Home
  Message Board
  Atari Systems
  Game Scores
  Video Reviews
  Bonus Material
  Join TAT!
  Contact

Username:
Password:
 
 

The Atari Times Interactive

 

The Place for Atari!


Preserving arcade history by 2015-02-05 13:18:33


Houston, TX

Bug Smasher
125 Posts
A few months ago I mentioned on my forums a bummer of a thought of there being tons of arcades, whether they were small, huge, or somewhere in between all over the world that closed decades ago, yet you look around the internet and you can't find anything about them. Nothing. Squat. Period. They're gone forever. Maybe some of the absolutely huge ones (100 or more games) and/or chains will have a tiny bit on Wikipedia/possibly they'll get a mention in someone's gaming blog somewhere, but other than that and my friend JammaJup only listing arcades in two counties in the U. K., which, even though he got in several dozen, that's still not a worldwide catalog of arcades or anything.

I looked around and couldn't even find a wiki for such a thing, so I posted about it on my forums, which, even though people said it was a good idea, no one took up the hint that if they'd just START one I could add in a bit, so I did just that (even though I really don't need a FOURTH blasted wiki)

http://arcadepreservation.wikia.com/wiki/Arcadepreservation_Wiki

As the How to write an article page explains and as how you can just look at pretty much any page on there to see what kind of format I'm looking for, the first time an arcade's name is mentioned in the article, it's to be in bold, game titles are to be italicized, etc. It explains everything, although a quick summary in the intro sums it up pretty much, as it may come across sounding more complicated than it actually is, but then, you can just open up editing from a page like this,

Town and Country 6

copy and paste everything from it onto a new page and change info as needed (/take out the Background if you don't think it needs one, change the name of the arcade, games, categories at the bottom, etc.). Plus it also has a generic placeholder graphic in the infobox for an arcade that could have closed down decades ago that you probably won't have any pictures of, unfortunately, but at least that's all done already.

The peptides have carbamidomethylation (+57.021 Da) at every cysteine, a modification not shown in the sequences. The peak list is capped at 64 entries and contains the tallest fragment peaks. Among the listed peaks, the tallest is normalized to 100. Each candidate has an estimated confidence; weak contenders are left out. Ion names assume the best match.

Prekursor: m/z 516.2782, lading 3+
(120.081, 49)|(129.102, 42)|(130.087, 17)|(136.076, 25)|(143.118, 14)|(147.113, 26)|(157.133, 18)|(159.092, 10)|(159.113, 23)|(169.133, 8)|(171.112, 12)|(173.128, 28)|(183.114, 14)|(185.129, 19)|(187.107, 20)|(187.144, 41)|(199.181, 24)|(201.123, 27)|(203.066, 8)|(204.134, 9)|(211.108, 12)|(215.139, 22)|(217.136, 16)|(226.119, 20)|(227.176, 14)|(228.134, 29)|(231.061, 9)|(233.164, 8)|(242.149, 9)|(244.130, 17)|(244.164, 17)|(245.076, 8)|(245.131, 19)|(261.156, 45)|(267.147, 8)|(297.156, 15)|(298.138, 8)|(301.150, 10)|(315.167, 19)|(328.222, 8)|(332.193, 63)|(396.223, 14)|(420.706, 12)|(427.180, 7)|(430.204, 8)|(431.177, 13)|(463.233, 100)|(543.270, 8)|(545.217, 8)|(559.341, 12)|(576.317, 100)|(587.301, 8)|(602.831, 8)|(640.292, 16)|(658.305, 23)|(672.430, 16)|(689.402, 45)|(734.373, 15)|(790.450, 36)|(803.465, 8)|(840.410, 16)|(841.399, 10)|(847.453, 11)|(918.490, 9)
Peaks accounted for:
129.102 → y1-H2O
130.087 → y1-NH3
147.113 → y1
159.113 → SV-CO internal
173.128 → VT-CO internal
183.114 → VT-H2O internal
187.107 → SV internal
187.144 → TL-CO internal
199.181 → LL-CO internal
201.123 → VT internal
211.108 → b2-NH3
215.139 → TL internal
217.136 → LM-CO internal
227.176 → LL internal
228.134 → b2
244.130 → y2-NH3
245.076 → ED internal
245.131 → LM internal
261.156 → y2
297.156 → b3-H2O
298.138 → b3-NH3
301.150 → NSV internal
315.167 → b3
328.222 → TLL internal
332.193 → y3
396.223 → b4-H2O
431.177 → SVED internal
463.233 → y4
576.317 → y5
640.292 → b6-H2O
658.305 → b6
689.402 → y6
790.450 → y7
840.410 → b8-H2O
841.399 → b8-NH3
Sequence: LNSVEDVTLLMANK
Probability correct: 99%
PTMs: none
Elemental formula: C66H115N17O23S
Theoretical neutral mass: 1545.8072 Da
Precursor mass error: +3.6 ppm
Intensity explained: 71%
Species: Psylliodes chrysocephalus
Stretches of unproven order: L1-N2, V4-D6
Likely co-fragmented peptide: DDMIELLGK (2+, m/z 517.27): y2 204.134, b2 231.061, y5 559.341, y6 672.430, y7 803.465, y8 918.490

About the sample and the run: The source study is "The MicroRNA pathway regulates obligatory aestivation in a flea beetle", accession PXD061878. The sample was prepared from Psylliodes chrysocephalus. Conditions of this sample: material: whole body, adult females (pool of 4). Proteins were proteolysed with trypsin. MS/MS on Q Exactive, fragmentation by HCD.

re: Preserving arcade history by 2017-05-08 11:41:16


Cambridge, UK

Saboteur
8 Posts
I like this as an idea. It's hard to know where you'd go these days to play old arcade games. I'm not talking about MAME or web versions - I mean actual hardware.

There are a few arcade games in the Centre For Computing History in Cambridge, although it's much more focussed towards computers and consoles. Although you have to pay to get in, once you are in there everything is free to use.

Other than that you often find newer arcade games in with 10 pin bowling and the like, but not much else. I can't remember the last time I saw an amusement arcade in the classic 1980s sense. Plenty of places with fruit machines but that's usually it, and I'm not really into them.
 
re: Preserving arcade history by 2017-05-19 14:50:46


Houston, TX

Bug Smasher
125 Posts
Quote:
I like this as an idea.


Thanks! Feel free to add any to the site if you wish, although the computing place sounds like it's more of a museum, which isn't allowed at the wiki, unfortunately. Bowling alley arcades and the like are fine though.

Quote:
It's hard to know where you'd go these days to play old arcade games. I'm not talking about MAME or web versions - I mean actual hardware.


Unfortunately that's the price we pay with the advancing of technology

Quote:

There are a few arcade games in the Centre For Computing History in Cambridge, although it's much more focussed towards computers and consoles. Although you have to pay to get in, once you are in there everything is free to use.


Still looks nice though

Quote:

Other than that you often find newer arcade games in with 10 pin bowling and the like, but not much else. I can't remember the last time I saw an amusement arcade in the classic 1980s sense. Plenty of places with fruit machines but that's usually it, and I'm not really into them.


I'm not really into the newer stuff either, but that should be no surprise with me being on this site, along with running mine!



Vector gaming forums
 



Reply

Name:

Subject:

re: Preserving arcade history

Message:

Code:

        

Emotes:

                 

Enter Code Above:





Note: Inappropriate, vulgar, or SPAM comments will be deleted and you will be banned.